February 13, 2004,
The baby-faced, high-school yearbook photo of Ryan G. Anderson is deceptively mundane and seemingly innocent. On Thursday, the 26-year-old National Guardsman was arrested after allegedly trying to pass information about military capabilities to al Qaeda over the Internet. A Muslim convert, Anderson was a member of the 303rd Armor Battalion of the 81st Armor Brigade at Fort Lewis, Washington. He will be charged with "aiding the enemy by wrongfully attempting to communicate and give intelligence to the al Qaeda terrorist network," said base spokesman Lt. Col. Stephen Barger.
Thursday night, I did a little Internet digging on the groups.google.com search engine of Usenet discussion forums, which provides some interesting clues about Anderson. Washington State University confirms that he graduated from the school in 2002 with a degree in military history, focusing on the Middle East. Using the e-mail address firstname.lastname@example.org, Anderson posted prolifically to a strange and volatile variety of Internet newsgroups, including forums for gun enthusiasts, skinheads, cinema, games, Islam, and Arabic culture. He offered opinions on everything from the movie Starship Troopers to sniping weapons and presidential politics. Putting aside the chronic misspellings, the 154 messages are an instructive glimpse into the mind of an immature American youth with a potentially dangerous longing to belong. Here's a small taste:
I do not know if this is unusal, but I am a 19 year old Army Officer Cadet/collage student of German/Irish decent who was raised in a "zombie Lutheran" home (i.e. everyone always followed the religion their fathers followed with no thought otherwise). I began to look at the Middle East as a course of study as I am a steadfast student of history. Seince beginning my Arab History 272 class a number of months ago, Islam has almost literaly called to me. I find myself scrambeling to find any current information, but in a collage of 24,000, 18,000 of which are students, even an English translation of the Qu'ran is quite nearly impossiable to find. I would like to talk to people, but short of walking up to people of obvious Arab decent and asking them if they are of the Faith, I dont know where to start. I would be greatfull to talk to someone, inshallah. RyanNobody replied to Anderson at least not through the newsgroup. On Sept. 26, 1997, Anderson now with a new, adopted Muslim moniker-posted to soc.culture.arabic:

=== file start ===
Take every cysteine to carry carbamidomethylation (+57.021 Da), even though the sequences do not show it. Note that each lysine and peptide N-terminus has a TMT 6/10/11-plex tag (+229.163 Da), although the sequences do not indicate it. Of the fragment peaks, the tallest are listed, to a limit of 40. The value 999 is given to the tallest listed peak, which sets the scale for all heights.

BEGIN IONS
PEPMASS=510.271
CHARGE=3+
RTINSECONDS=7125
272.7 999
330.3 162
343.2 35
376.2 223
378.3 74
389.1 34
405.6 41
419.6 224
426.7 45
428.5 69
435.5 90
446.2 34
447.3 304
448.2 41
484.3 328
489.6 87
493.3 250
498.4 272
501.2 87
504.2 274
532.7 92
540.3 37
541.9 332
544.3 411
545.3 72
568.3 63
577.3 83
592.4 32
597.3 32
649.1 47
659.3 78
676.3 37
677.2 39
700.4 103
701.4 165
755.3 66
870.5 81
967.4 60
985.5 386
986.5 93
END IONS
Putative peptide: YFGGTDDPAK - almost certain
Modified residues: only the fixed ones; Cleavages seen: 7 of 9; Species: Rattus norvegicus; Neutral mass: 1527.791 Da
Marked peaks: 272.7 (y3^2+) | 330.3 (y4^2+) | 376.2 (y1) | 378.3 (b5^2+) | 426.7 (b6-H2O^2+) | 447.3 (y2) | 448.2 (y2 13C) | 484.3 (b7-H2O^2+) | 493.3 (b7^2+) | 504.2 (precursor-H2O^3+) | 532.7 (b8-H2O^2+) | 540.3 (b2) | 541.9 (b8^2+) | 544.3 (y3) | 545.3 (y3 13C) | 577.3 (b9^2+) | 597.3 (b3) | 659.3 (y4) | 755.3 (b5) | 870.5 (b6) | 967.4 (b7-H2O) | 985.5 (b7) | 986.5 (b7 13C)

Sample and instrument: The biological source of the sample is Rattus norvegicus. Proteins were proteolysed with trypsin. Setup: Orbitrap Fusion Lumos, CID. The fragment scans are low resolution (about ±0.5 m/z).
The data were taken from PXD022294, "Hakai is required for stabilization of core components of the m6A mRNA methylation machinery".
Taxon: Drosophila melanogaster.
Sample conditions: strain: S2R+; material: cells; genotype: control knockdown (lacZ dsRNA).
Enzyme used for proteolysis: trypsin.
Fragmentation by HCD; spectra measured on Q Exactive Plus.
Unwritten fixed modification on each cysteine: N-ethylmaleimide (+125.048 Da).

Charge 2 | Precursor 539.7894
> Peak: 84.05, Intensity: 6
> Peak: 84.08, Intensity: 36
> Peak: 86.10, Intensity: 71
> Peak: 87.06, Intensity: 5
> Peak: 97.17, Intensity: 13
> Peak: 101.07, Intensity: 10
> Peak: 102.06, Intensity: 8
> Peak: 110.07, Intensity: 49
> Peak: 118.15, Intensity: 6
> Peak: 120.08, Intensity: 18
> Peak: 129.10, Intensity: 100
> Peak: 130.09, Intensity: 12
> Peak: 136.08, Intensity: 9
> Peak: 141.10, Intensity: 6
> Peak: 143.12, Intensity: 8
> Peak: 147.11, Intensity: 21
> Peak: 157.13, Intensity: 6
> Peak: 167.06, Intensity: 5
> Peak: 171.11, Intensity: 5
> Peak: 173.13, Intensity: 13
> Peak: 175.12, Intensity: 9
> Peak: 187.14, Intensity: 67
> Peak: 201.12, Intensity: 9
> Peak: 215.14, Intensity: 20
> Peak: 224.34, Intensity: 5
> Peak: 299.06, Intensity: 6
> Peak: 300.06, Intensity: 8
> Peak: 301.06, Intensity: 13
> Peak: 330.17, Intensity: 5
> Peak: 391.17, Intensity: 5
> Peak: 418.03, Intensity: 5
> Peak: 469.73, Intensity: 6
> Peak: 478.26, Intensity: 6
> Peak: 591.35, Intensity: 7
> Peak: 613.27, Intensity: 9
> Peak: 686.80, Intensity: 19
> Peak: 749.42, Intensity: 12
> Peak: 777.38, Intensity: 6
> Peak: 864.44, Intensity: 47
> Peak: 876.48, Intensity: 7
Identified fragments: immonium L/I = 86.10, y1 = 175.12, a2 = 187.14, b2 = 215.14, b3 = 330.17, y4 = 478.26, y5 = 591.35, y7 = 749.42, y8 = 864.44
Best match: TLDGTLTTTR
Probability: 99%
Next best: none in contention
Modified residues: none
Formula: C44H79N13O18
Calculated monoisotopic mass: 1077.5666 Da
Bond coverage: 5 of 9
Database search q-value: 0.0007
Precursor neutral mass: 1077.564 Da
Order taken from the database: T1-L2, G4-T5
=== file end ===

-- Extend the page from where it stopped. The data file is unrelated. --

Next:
Salaam Alaaykum all,
Again, no answer. A lonely Anderson turned to the ladies on Oct. 2, 1997, posting an ad headlined, "Old Fashioned Romantic Seeks Dangerous Woman," to pnw.personals:
Im a well educated, underpayed 20 year old who is sick of meeting all the wrong types. Yes, I will admit I am not the usual "man of the '90s", my dream girl must be a tough, independant minded one who can handle herself and isnt worried about acting "un-lady like". A girl who can handle a blade or a rifle is definitly my type, I my self am a fencer, aspireing sword fighter and gun-slinger with an innate ability to work with old weapons. Other intrests include history and travel, old cars, planes and motorcycles- it has been said I am a bit of a Lawerence of Arabia; passionet and a little eccentric, but in my heart of hearts I need someone I can trust implicitly and love fiercely, knowing those two things are returned in full. Can you fit the bill? My physical tastes are picky, but the more you match my psychological needs, the more I will overlook, I am moderate to good looking, 6'0", 170lbs, brown/green with a Scottish/German/Russian ancestory that shows.
A few days later, apparently reacting to news of the release of Hamas spiritual leader by Israel in a three-way prisoner swap brokered by Jordan's King Hussein, Anderson offered a conspiracy theory posted to soc.culture.somalia, soc.culture.palestine, alt.religion.islam, and alt.culture.somalia:
Pentagon officials told the press yesterday that Ryan Anderson/Amir Talhah developed "some kind of extremist Muslim ideology," which allegedly motivated the American tank crewman to visit extremist Internet chat rooms where he reportedly offered to pass on to al Qaeda 800 pages of documents describing the armor being deployed in Iraq. (According to officials, it doesn't appear he transmitted any information to terrorists.)
In the end, it seems that Anderson finally got someone to answer to his pathetic pleas for attention on the Internet. We can count our blessings that it was federal investigators who nabbed this useless idiot in a sting operation before he had a chance to make friends with America's worst enemies.